Home Reviews Razer Seiren Elite Review: Flashy features, demure package

Razer Seiren Elite Review: Flashy features, demure package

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Solid.

Arriving at my doorstep recently was a package from Razer, a new gizmo for me to test out in my infinite wisdom as a Video Games Man. This time, the device of the day is the Razer Seiren Elite microphone, the elite-est mic in the Seiren series.

First things first, the most important quality in a microphone: how does it look? Actually, pretty muted for a Razer device. Contrary to the intense lighting and Razer green highlights of the Blade Pro laptop we recently reviewed, the Seiren Elite is a classic black, without even a highlighted logo to be found. Set on its own free-standing base, the Elite can also be detached and mounted on to a boom arm or other mic stand that you may have as your preferential setup for audio capture.

With the important aesthetic review out of the way, we can move on to features. The Seiren Elite features the usual checklist necessary for a mic; adjustable-angled stand, volume and gain controls and a headphone jack, and connects to your PC via USB – no mixing board required. The device also comes packaged with a pop filter to help block out any plosives from those hard ‘p’ sounds when you’re screaming, “Oh crap oh crap oh crap” on your Twitch stream of Scary Horror Game. It’s a handy inclusion, as plenty of mics in this vein would require you to buy this separately.

Stepping beyond the stock-standard features, the Elite does have a few handy bells and whistles for the modern audiophile. There’s an inbuilt high-pass filter to help block out any background noise while capturing audio, especially helpful for blocking any sounds caused by knocking your mic or noisy hardware in the room, though your mileage may vary on how effective this is. A digital/analog limiter helps to prevent distortion in your audio, which does come in handy when your volume is all over the place. There’s also an LED light ring around the mic that acts as a peaking indicator, lighting up red whenever your levels may be blowing out. From a bit of experimentation, this seems very responsive to mic-knocks, table bangs and screams. My neighbours may be concerned about me at this point in the reviewing process.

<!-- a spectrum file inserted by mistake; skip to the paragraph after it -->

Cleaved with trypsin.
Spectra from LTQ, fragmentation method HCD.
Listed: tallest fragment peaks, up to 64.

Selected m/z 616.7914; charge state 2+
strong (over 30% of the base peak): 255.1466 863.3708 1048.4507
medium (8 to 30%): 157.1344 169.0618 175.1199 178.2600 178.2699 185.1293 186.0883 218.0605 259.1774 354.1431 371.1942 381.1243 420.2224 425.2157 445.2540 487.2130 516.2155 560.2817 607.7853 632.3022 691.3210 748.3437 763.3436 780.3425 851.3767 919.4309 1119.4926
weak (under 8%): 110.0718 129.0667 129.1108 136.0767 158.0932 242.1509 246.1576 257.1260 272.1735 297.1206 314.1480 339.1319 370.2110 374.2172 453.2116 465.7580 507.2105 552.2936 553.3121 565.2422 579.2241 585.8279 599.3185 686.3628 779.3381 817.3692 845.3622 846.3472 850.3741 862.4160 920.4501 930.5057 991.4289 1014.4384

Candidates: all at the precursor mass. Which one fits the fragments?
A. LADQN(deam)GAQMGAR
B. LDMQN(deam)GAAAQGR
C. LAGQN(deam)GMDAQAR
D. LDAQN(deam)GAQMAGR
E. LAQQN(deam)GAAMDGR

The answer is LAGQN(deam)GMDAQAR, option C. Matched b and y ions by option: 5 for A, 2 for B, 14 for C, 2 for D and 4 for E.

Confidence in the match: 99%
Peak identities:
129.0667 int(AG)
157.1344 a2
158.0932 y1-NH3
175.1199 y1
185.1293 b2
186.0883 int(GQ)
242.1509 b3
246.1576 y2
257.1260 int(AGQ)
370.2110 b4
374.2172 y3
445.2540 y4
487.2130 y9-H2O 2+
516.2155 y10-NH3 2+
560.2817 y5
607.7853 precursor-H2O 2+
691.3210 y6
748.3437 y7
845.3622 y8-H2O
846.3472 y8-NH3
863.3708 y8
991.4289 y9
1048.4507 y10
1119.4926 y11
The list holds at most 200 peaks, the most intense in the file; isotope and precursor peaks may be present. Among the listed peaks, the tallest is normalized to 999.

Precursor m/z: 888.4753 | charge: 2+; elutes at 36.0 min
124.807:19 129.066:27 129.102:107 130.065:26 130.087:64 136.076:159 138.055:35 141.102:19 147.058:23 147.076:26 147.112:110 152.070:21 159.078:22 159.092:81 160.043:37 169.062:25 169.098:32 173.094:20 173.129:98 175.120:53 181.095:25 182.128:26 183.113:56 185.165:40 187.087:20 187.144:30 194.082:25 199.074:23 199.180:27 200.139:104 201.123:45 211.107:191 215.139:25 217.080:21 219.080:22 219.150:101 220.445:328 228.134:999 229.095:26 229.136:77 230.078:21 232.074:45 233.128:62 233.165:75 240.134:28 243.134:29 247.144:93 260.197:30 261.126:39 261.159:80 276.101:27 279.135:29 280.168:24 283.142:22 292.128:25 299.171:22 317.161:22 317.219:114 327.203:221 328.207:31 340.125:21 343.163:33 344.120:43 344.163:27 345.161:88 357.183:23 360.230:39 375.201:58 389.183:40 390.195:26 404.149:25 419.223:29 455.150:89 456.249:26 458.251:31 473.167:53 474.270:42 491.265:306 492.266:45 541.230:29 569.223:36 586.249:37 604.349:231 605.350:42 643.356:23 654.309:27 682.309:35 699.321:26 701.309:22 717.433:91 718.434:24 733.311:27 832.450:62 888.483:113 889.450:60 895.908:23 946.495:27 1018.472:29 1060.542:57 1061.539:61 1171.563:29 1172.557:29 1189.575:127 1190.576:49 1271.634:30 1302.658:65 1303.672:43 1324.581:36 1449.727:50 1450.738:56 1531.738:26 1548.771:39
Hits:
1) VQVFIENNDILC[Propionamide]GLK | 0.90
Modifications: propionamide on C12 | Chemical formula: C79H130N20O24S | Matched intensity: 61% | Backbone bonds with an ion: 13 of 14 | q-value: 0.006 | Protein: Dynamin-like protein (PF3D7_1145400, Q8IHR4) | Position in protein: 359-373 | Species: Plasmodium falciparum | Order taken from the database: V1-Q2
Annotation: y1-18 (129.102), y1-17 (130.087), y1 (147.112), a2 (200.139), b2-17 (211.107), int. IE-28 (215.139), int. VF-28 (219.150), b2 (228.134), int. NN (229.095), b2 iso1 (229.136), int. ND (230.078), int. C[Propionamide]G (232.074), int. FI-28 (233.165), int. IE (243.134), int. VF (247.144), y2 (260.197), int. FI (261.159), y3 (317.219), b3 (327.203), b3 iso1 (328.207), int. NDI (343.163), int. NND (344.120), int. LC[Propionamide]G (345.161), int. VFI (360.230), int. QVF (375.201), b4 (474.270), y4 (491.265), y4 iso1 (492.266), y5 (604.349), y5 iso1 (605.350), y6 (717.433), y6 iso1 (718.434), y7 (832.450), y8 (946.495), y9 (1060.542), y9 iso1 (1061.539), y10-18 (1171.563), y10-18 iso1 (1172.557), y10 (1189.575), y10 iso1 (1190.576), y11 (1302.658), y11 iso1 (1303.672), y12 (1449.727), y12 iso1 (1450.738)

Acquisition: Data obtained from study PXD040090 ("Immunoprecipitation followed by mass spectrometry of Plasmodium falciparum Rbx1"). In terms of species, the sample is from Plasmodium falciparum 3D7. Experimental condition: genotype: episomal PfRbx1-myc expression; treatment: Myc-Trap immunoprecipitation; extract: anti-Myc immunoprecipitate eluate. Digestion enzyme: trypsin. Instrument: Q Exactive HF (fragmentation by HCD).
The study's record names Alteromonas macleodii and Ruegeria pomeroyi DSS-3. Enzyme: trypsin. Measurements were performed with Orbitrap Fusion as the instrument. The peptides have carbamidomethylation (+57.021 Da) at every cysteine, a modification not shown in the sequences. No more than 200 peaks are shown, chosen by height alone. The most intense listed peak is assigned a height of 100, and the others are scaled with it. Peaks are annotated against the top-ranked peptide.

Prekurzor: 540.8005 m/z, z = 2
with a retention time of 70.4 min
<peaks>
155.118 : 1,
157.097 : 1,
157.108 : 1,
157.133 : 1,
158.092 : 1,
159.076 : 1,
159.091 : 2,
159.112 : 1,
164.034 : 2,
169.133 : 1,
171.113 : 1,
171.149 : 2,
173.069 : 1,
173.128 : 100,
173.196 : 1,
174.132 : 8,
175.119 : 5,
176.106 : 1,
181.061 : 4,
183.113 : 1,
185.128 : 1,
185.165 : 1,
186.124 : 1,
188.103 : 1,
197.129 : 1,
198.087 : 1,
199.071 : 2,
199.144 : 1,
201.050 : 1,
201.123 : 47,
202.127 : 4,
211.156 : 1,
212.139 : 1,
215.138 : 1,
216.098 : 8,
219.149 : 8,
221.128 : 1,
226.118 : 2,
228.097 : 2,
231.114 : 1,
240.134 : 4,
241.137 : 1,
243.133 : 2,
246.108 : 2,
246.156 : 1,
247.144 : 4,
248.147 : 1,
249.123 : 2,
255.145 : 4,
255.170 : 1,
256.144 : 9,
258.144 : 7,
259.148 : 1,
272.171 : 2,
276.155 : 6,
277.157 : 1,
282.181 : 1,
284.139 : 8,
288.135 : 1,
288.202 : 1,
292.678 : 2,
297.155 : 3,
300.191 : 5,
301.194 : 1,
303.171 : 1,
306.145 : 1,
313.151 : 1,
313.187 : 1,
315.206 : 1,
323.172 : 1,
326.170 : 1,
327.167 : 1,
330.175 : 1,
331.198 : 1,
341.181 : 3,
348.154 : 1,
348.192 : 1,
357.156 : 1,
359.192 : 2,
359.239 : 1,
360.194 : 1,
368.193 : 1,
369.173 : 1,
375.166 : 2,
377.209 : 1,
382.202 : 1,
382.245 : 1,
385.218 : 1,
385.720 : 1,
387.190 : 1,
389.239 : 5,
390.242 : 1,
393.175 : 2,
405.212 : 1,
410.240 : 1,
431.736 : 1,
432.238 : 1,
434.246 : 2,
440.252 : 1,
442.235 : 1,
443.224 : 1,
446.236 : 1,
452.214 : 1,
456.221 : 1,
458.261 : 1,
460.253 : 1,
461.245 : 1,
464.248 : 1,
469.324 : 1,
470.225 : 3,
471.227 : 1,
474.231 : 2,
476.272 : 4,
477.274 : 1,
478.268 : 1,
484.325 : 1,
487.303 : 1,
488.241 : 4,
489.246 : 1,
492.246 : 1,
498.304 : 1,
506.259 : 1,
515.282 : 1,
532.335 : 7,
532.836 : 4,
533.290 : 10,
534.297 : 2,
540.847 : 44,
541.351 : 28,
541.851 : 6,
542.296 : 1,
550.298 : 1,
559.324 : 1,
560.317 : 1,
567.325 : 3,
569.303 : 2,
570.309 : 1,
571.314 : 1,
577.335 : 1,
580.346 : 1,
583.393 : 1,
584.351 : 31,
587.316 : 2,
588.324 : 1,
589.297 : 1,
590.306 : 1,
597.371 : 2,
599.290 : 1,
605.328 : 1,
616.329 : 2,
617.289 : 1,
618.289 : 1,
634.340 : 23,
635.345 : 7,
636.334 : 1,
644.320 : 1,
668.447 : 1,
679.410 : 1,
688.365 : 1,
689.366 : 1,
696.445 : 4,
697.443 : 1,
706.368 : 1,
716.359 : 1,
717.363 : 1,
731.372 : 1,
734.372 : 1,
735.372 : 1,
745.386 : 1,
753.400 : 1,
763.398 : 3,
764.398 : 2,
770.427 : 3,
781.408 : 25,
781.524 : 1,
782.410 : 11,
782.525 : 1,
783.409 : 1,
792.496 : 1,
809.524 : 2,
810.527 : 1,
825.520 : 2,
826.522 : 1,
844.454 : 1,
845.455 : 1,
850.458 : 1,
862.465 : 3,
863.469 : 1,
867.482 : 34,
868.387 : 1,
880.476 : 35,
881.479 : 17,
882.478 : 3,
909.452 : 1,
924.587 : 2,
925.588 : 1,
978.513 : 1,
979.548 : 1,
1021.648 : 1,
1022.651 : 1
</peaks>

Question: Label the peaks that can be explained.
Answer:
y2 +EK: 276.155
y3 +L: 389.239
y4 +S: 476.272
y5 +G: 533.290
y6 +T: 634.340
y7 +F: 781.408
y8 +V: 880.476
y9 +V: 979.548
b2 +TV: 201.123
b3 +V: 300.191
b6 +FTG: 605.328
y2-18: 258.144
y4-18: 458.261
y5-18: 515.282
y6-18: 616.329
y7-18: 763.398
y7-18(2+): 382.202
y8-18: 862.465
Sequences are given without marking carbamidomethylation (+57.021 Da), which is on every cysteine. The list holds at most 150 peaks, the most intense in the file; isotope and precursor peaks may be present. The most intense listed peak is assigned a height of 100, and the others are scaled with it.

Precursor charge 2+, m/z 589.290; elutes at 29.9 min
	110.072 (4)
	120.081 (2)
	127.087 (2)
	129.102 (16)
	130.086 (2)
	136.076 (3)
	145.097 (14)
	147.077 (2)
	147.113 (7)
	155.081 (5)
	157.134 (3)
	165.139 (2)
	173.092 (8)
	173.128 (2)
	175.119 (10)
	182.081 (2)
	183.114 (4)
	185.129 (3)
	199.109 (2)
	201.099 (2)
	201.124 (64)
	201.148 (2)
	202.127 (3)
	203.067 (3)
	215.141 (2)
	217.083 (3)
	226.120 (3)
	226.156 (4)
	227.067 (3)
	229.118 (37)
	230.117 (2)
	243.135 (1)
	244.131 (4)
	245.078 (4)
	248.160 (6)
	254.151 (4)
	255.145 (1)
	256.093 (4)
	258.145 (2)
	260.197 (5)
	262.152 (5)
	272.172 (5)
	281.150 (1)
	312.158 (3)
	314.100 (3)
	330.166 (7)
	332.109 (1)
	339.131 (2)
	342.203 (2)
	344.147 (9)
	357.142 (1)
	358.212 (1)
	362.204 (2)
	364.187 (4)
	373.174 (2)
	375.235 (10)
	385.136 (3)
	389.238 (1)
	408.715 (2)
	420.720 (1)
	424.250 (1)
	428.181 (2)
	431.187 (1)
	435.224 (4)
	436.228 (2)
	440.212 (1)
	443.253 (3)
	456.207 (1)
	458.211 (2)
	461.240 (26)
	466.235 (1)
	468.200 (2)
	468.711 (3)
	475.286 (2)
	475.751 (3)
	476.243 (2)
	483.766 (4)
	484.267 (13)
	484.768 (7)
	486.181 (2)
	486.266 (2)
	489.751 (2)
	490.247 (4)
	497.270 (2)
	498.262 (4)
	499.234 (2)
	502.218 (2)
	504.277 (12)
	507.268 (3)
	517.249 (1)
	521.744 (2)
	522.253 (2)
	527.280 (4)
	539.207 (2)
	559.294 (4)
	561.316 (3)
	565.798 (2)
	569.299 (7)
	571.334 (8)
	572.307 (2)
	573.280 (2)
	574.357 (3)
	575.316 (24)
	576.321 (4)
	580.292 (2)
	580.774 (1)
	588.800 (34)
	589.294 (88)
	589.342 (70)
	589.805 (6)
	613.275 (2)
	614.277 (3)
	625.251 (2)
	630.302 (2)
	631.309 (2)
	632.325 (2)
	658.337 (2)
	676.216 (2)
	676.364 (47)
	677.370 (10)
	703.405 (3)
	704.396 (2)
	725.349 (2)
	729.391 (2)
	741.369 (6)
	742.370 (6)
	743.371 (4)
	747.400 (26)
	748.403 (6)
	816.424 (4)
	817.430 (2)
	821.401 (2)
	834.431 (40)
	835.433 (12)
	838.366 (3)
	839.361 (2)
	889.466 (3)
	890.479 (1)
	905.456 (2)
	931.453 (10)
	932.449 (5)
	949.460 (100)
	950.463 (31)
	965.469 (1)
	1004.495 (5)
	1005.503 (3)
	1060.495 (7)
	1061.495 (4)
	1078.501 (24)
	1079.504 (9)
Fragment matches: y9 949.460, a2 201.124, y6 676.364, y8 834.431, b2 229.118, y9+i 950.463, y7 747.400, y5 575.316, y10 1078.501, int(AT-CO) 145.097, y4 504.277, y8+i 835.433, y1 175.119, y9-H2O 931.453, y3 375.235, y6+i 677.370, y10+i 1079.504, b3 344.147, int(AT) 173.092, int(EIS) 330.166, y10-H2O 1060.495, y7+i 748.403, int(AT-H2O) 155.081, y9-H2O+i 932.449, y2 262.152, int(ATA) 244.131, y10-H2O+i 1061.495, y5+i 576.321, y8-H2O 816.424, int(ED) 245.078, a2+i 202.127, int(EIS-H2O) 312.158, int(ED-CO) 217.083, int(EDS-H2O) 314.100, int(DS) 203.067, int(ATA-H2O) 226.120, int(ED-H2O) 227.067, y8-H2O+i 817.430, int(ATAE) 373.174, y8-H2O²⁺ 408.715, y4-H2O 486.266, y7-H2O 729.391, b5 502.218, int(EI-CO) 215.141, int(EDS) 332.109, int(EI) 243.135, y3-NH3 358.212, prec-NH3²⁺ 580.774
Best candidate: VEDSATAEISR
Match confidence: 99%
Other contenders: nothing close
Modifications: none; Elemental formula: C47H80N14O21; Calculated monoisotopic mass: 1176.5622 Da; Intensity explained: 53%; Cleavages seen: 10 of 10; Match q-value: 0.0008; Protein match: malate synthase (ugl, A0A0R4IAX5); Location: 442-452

In terms of the actual recording experience, I found the Elite to be a pretty hard-working little device. My voice was captured well both close-up on the device and when sitting at a distance, although the background hum of my PC and a nearby fan weren’t completely blocked out. Despite its ability to capture sound at a distance from the mic, I still found the overall volume to be lower than I’m used to with other mics, meaning I had to dial up the gain more than usual – possibly contributing to the issues with background noise making it through.

I’m not sure what exactly being “streamer-certified” means – as the box proudly claims – but I assume it means it’s passed the test for capturing both screeching and offensive epithets that you never get in trouble for (topical!). On its own merits however, the Seiren Elite is a pretty decent mic for its price point of around $299 AUD, and the extra features do work well for a streaming setup. The low-key design is also less distracting if you’re going to be onscreen, though depending on your stream style the LED ring may be more a nuisance than an aid. There may be more cost-effective tools for beginners, but if you want something that’s going to make you sound like a pro right off the bat, Razer’s got you covered.